Wednesday, October 12, 2005

Frantz, Wolinsky Appointments Good At LAT, But Circulation Drive Requires Money

The appointments by editor Dean Baquet of Doug Frantz and Leo Wolinsky as co-managing editors of the Los Angeles Times bring to these key positions two able men.

I am less enthusiastic at the naming by Baquet of John Montorio as associate editor. Montorio, as a deputy managing editor, has often adopted an unfair liberal-leftist agenda, which the Times doesn't need.

It is also somewhat peculiar that Wolinsky has been assigned the special portfolio of responsibility for attracting more readers and gaining circulation, since this is primarily the business of the publisher. It requires spending money on a circulation campaign, which the Times, under Tribune control, has been woefully short of doing. Circulation has dived 20% under Tribune control mainly because not enough effort has been made to keep it up, and what Wolinsky can do about this is limited. A secondary reason for the circulation decline has had to do with dropping outlying and national circulation intentionally, and a third, less important, has been the ideological positions of the paper, trouble with the Jewish community, etc. These, again, can best be corrected by the publisher and editor.

Forty years ago, when the Times had two managing editors, a day managing editor in Frank McCulloch and a night managing editor in Frank Haven, the two men, to put it mildly, did not get along and fairly soon Haven prevailed in the power struggle and McCulloch quit the paper.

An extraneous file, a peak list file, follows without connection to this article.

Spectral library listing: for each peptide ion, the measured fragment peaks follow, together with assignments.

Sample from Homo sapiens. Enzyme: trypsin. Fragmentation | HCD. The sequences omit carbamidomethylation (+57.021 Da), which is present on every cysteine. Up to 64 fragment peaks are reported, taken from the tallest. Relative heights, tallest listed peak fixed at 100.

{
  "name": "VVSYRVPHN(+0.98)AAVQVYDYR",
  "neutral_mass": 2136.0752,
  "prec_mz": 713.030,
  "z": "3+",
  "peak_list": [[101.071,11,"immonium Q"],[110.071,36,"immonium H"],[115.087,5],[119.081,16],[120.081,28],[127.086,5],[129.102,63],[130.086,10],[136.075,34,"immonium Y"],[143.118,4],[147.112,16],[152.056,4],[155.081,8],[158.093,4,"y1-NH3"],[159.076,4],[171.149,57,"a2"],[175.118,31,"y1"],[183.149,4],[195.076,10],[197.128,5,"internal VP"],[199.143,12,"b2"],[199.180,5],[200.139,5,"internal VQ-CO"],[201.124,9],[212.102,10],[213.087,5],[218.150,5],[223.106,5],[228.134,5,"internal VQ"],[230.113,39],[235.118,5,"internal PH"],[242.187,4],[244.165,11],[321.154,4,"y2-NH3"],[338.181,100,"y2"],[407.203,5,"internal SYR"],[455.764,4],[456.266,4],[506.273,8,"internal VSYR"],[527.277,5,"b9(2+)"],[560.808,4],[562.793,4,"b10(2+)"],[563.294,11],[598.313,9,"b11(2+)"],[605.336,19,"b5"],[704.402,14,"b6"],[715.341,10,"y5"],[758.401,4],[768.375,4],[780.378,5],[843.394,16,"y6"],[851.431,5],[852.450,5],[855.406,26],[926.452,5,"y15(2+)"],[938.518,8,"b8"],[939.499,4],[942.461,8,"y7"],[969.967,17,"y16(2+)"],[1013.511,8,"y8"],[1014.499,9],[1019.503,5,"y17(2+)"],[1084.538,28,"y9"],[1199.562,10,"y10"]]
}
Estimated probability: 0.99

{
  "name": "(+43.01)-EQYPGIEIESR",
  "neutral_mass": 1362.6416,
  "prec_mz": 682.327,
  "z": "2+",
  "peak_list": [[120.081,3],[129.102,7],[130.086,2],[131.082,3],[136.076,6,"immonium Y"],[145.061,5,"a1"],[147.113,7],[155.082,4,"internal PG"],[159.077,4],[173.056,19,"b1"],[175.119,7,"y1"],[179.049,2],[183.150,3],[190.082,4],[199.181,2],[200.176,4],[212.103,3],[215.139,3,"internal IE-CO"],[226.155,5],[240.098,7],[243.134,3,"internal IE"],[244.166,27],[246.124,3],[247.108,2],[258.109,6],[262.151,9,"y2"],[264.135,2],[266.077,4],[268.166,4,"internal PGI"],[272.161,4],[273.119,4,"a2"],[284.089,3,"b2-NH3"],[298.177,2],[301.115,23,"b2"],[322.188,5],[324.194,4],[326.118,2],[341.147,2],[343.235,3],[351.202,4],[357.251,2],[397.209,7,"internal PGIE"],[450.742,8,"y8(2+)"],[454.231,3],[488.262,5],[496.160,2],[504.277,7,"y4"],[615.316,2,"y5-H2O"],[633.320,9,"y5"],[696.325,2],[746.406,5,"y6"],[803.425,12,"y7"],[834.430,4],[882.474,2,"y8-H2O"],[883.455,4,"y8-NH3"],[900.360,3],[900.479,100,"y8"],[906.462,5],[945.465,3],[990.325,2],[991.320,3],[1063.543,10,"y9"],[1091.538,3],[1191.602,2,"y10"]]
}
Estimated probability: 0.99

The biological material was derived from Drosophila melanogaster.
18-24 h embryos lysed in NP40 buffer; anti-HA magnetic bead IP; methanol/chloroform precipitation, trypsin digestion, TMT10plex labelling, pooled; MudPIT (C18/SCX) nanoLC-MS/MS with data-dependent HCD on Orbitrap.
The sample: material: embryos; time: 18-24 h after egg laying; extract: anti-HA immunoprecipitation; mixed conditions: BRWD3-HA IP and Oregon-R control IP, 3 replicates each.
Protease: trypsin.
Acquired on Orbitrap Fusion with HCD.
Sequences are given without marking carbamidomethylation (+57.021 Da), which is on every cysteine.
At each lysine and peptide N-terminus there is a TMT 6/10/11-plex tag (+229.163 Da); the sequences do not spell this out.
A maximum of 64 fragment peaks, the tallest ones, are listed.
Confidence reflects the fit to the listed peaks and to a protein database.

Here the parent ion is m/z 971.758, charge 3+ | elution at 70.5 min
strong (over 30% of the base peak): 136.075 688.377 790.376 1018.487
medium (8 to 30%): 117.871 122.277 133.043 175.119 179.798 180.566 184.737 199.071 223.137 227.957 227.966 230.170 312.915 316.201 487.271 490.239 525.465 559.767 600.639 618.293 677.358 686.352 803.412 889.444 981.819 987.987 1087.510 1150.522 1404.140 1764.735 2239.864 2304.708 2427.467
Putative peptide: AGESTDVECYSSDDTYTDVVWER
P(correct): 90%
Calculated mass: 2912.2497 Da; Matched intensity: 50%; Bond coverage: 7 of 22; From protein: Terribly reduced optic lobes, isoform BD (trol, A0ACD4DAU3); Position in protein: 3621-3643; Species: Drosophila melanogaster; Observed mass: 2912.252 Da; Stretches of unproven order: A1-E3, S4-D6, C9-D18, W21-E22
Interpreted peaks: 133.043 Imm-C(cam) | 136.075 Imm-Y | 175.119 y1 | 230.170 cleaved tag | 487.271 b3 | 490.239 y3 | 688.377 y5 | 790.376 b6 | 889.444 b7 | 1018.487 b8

As a correspondent based in Istanbul and assigned the critical story of nuclear proliferation, Frantz may well have been headed eventually for a Pulitzer prize. It is a selfless act on his part to come to the home office uneer these circumstances. I have no doubt he will do well. He is a long time friend of Baquet, and the editor will feel more comfortable with him immediately available in the home office and acting as a team member.

Key decisions that will affect the future of the newspaper will still eventually be made at the executive offices in Chicago, and there is little reason to feel confident about those.

But Baquet is organizing a good team, and this, perhaps, is a time to be hopeful.

The arrangement may work better than past management because Frantz is very able and Wolinsky will follow orders and work hard within his assignment.

2 Comments:

Blogger shelly sloan said...

I have received calls and letters asking me to resubscribe; the latest letter was received yesterday.

They think by offering cheaper rates for a little while that most people who have canceled will come back? What are they thinking? Or, are they thinking?

They need to know that most of the cancelations were in protest to the ideological positions of Carroll and Kinsley.

There will be no return to the Times until they get "fair and balanced" and start straight reporting without the sugar coating for the Terrorists.

They need to call a murderer a "murderer", not an "insurgent" or a "freedom fighter" or "militant".

They are cold blooded killers, murdering innocent people who are non-combatants.

Call them by their rightful names and I will come back; otherwise, I support this blog, even though Ken goes wrong pretty often lately.

10/13/2005 1:46 PM  
Blogger Knitting Painter Woman said...

The Dallas Morning News (my local paper) seems uninterested in "news" or education. I'm sure they are doing OK with advertising revenues (there are LOTS of ads) but I don't think it's worth reading.

But that's now why I'm writing.
I only just found out that Frank Haven died sometime last year.... His daughter and I were best friends in junior high in Pasadena... He was a good (if irascible) guy to have be your friends father... as was his wife Dorothy.

Hope you are well and that there are SOME bright spots in your professional life.

D. Whitney

2/25/2006 8:15 PM  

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